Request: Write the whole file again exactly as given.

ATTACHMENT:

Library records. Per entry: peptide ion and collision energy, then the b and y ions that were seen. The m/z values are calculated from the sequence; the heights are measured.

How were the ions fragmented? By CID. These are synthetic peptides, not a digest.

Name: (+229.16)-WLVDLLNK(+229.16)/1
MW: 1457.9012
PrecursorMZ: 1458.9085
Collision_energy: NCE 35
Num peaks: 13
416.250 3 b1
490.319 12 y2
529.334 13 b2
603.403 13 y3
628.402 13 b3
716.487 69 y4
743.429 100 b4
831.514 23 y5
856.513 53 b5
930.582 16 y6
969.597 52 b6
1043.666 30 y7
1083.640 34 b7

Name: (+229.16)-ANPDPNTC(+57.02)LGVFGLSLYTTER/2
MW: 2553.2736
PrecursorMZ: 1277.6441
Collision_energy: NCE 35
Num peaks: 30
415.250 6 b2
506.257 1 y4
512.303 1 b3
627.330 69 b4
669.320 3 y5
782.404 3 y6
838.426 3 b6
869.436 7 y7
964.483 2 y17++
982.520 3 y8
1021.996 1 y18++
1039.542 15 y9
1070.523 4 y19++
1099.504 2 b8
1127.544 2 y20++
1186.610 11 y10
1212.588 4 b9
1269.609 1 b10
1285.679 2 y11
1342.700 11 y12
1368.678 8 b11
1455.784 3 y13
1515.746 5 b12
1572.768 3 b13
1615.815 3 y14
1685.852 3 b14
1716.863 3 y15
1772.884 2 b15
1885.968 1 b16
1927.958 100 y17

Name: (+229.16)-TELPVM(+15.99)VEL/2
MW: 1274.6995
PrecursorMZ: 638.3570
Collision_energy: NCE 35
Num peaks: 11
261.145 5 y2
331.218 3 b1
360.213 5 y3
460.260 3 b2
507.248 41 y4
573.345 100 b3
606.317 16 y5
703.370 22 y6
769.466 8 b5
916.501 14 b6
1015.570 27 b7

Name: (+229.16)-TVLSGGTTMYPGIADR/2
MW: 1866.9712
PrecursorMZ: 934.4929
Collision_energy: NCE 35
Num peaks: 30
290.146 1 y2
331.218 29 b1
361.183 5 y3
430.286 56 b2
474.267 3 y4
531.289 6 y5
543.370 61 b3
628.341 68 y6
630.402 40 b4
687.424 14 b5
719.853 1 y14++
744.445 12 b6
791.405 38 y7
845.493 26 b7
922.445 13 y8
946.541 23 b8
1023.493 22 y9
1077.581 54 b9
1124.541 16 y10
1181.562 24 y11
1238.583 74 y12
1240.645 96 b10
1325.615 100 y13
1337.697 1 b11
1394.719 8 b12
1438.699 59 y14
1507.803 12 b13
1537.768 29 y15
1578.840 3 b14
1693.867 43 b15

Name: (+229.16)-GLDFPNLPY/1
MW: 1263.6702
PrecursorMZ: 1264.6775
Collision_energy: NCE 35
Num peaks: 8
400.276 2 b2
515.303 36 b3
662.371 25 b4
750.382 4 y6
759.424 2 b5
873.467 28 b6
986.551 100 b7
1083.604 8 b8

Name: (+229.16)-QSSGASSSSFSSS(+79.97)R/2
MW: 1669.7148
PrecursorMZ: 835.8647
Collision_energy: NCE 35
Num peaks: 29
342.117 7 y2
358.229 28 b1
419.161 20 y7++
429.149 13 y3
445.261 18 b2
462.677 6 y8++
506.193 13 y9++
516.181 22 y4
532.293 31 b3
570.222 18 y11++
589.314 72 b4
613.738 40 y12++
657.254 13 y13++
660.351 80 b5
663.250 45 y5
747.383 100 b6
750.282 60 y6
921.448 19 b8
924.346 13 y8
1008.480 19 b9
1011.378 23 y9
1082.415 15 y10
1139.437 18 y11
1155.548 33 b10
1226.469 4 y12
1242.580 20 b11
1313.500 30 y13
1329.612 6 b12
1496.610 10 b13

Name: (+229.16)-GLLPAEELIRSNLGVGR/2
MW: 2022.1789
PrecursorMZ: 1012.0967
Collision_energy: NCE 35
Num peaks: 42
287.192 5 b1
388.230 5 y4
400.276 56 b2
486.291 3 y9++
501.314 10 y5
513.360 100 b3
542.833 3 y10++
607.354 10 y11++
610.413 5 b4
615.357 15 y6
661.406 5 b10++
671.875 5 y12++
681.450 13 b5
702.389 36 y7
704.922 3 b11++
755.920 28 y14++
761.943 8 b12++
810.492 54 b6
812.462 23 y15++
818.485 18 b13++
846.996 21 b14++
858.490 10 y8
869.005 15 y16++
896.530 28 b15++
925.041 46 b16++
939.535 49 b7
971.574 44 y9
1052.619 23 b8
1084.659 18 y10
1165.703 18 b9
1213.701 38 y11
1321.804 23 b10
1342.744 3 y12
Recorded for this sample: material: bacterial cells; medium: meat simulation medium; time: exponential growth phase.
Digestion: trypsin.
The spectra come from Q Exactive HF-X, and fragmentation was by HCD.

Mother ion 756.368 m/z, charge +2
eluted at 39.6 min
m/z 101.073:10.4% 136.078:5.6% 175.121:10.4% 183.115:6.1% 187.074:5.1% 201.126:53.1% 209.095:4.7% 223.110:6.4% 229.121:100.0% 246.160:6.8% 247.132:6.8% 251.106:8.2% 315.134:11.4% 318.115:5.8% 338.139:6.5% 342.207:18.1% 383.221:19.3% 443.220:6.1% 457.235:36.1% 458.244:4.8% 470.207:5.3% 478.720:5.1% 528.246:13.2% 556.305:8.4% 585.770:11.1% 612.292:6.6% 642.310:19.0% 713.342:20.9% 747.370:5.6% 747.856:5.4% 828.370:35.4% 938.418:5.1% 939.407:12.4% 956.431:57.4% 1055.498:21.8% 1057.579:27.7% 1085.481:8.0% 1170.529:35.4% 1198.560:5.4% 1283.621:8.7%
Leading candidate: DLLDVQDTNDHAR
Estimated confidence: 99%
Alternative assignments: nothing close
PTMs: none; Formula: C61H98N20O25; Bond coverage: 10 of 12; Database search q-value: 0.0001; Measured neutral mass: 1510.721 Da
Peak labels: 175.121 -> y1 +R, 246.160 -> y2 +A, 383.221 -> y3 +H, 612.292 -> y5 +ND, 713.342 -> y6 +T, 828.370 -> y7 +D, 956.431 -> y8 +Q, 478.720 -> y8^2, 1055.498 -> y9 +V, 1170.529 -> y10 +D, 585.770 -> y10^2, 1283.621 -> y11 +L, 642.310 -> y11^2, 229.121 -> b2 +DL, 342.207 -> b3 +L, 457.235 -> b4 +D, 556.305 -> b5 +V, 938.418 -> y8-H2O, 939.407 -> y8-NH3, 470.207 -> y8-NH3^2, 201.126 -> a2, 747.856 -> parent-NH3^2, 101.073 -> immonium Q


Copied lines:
Library records. Per entry: peptide ion and collision energy, then the b and y ions that were seen. The m/z values are calculated from the sequence; the heights are measured.

How were the ions fragmented? By CID. These are synthetic peptides, not a digest.

Name: (+229.16)-WLVDLLNK(+229.16)/1
MW: 1457.9012
PrecursorMZ: 1458.9085
Collision_energy: NCE 35
Num peaks: 13
416.250 3 b1
490.319 12 y2
529.334 13 b2
603.403 13 y3
628.402 13 b3
716.487 69 y4
743.429 100 b4
831.514 23 y5
856.513 53 b5
930.582 16 y6
969.597 52 b6
1043.666 30 y7
1083.640 34 b7

Name: (+229.16)-ANPDPNTC(+57.02)LGVFGLSLYTTER/2
MW: 2553.2736
PrecursorMZ: 1277.6441
Collision_energy: NCE 35
Num peaks: 30
415.250 6 b2
506.257 1 y4
512.303 1 b3
627.330 69 b4
669.320 3 y5
782.404 3 y6
838.426 3 b6
869.436 7 y7
964.483 2 y17++
982.520 3 y8
1021.996 1 y18++
1039.542 15 y9
1070.523 4 y19++
1099.504 2 b8
1127.544 2 y20++
1186.610 11 y10
1212.588 4 b9
1269.609 1 b10
1285.679 2 y11
1342.700 11 y12
1368.678 8 b11
1455.784 3 y13
1515.746 5 b12
1572.768 3 b13
1615.815 3 y14
1685.852 3 b14
1716.863 3 y15
1772.884 2 b15
1885.968 1 b16
1927.958 100 y17

Name: (+229.16)-TELPVM(+15.99)VEL/2
MW: 1274.6995
PrecursorMZ: 638.3570
Collision_energy: NCE 35
Num peaks: 11
261.145 5 y2
331.218 3 b1
360.213 5 y3
460.260 3 b2
507.248 41 y4
573.345 100 b3
606.317 16 y5
703.370 22 y6
769.466 8 b5
916.501 14 b6
1015.570 27 b7

Name: (+229.16)-TVLSGGTTMYPGIADR/2
MW: 1866.9712
PrecursorMZ: 934.4929
Collision_energy: NCE 35
Num peaks: 30
290.146 1 y2
331.218 29 b1
361.183 5 y3
430.286 56 b2
474.267 3 y4
531.289 6 y5
543.370 61 b3
628.341 68 y6
630.402 40 b4
687.424 14 b5
719.853 1 y14++
744.445 12 b6
791.405 38 y7
845.493 26 b7
922.445 13 y8
946.541 23 b8
1023.493 22 y9
1077.581 54 b9
1124.541 16 y10
1181.562 24 y11
1238.583 74 y12
1240.645 96 b10
1325.615 100 y13
1337.697 1 b11
1394.719 8 b12
1438.699 59 y14
1507.803 12 b13
1537.768 29 y15
1578.840 3 b14
1693.867 43 b15

Name: (+229.16)-GLDFPNLPY/1
MW: 1263.6702
PrecursorMZ: 1264.6775
Collision_energy: NCE 35
Num peaks: 8
400.276 2 b2
515.303 36 b3
662.371 25 b4
750.382 4 y6
759.424 2 b5
873.467 28 b6
986.551 100 b7
1083.604 8 b8

Name: (+229.16)-QSSGASSSSFSSS(+79.97)R/2
MW: 1669.7148
PrecursorMZ: 835.8647
Collision_energy: NCE 35
Num peaks: 29
342.117 7 y2
358.229 28 b1
419.161 20 y7++
429.149 13 y3
445.261 18 b2
462.677 6 y8++
506.193 13 y9++
516.181 22 y4
532.293 31 b3
570.222 18 y11++
589.314 72 b4
613.738 40 y12++
657.254 13 y13++
660.351 80 b5
663.250 45 y5
747.383 100 b6
750.282 60 y6
921.448 19 b8
924.346 13 y8
1008.480 19 b9
1011.378 23 y9
1082.415 15 y10
1139.437 18 y11
1155.548 33 b10
1226.469 4 y12
1242.580 20 b11
1313.500 30 y13
1329.612 6 b12
1496.610 10 b13

Name: (+229.16)-GLLPAEELIRSNLGVGR/2
MW: 2022.1789
PrecursorMZ: 1012.0967
Collision_energy: NCE 35
Num peaks: 42
287.192 5 b1
388.230 5 y4
400.276 56 b2
486.291 3 y9++
501.314 10 y5
513.360 100 b3
542.833 3 y10++
607.354 10 y11++
610.413 5 b4
615.357 15 y6
661.406 5 b10++
671.875 5 y12++
681.450 13 b5
702.389 36 y7
704.922 3 b11++
755.920 28 y14++
761.943 8 b12++
810.492 54 b6
812.462 23 y15++
818.485 18 b13++
846.996 21 b14++
858.490 10 y8
869.005 15 y16++
896.530 28 b15++
925.041 46 b16++
939.535 49 b7
971.574 44 y9
1052.619 23 b8
1084.659 18 y10
1165.703 18 b9
1213.701 38 y11
1321.804 23 b10
1342.744 3 y12
Recorded for this sample: material: bacterial cells; medium: meat simulation medium; time: exponential growth phase.
Digestion: trypsin.
The spectra come from Q Exactive HF-X, and fragmentation was by HCD.

Mother ion 756.368 m/z, charge +2
eluted at 39.6 min
m/z 101.073:10.4% 136.078:5.6% 175.121:10.4% 183.115:6.1% 187.074:5.1% 201.126:53.1% 209.095:4.7% 223.110:6.4% 229.121:100.0% 246.160:6.8% 247.132:6.8% 251.106:8.2% 315.134:11.4% 318.115:5.8% 338.139:6.5% 342.207:18.1% 383.221:19.3% 443.220:6.1% 457.235:36.1% 458.244:4.8% 470.207:5.3% 478.720:5.1% 528.246:13.2% 556.305:8.4% 585.770:11.1% 612.292:6.6% 642.310:19.0% 713.342:20.9% 747.370:5.6% 747.856:5.4% 828.370:35.4% 938.418:5.1% 939.407:12.4% 956.431:57.4% 1055.498:21.8% 1057.579:27.7% 1085.481:8.0% 1170.529:35.4% 1198.560:5.4% 1283.621:8.7%
Leading candidate: DLLDVQDTNDHAR
Estimated confidence: 99%
Alternative assignments: nothing close
PTMs: none; Formula: C61H98N20O25; Bond coverage: 10 of 12; Database search q-value: 0.0001; Measured neutral mass: 1510.721 Da
Peak labels: 175.121 -> y1 +R, 246.160 -> y2 +A, 383.221 -> y3 +H, 612.292 -> y5 +ND, 713.342 -> y6 +T, 828.370 -> y7 +D, 956.431 -> y8 +Q, 478.720 -> y8^2, 1055.498 -> y9 +V, 1170.529 -> y10 +D, 585.770 -> y10^2, 1283.621 -> y11 +L, 642.310 -> y11^2, 229.121 -> b2 +DL, 342.207 -> b3 +L, 457.235 -> b4 +D, 556.305 -> b5 +V, 938.418 -> y8-H2O, 939.407 -> y8-NH3, 470.207 -> y8-NH3^2, 201.126 -> a2, 747.856 -> parent-NH3^2, 101.073 -> immonium Q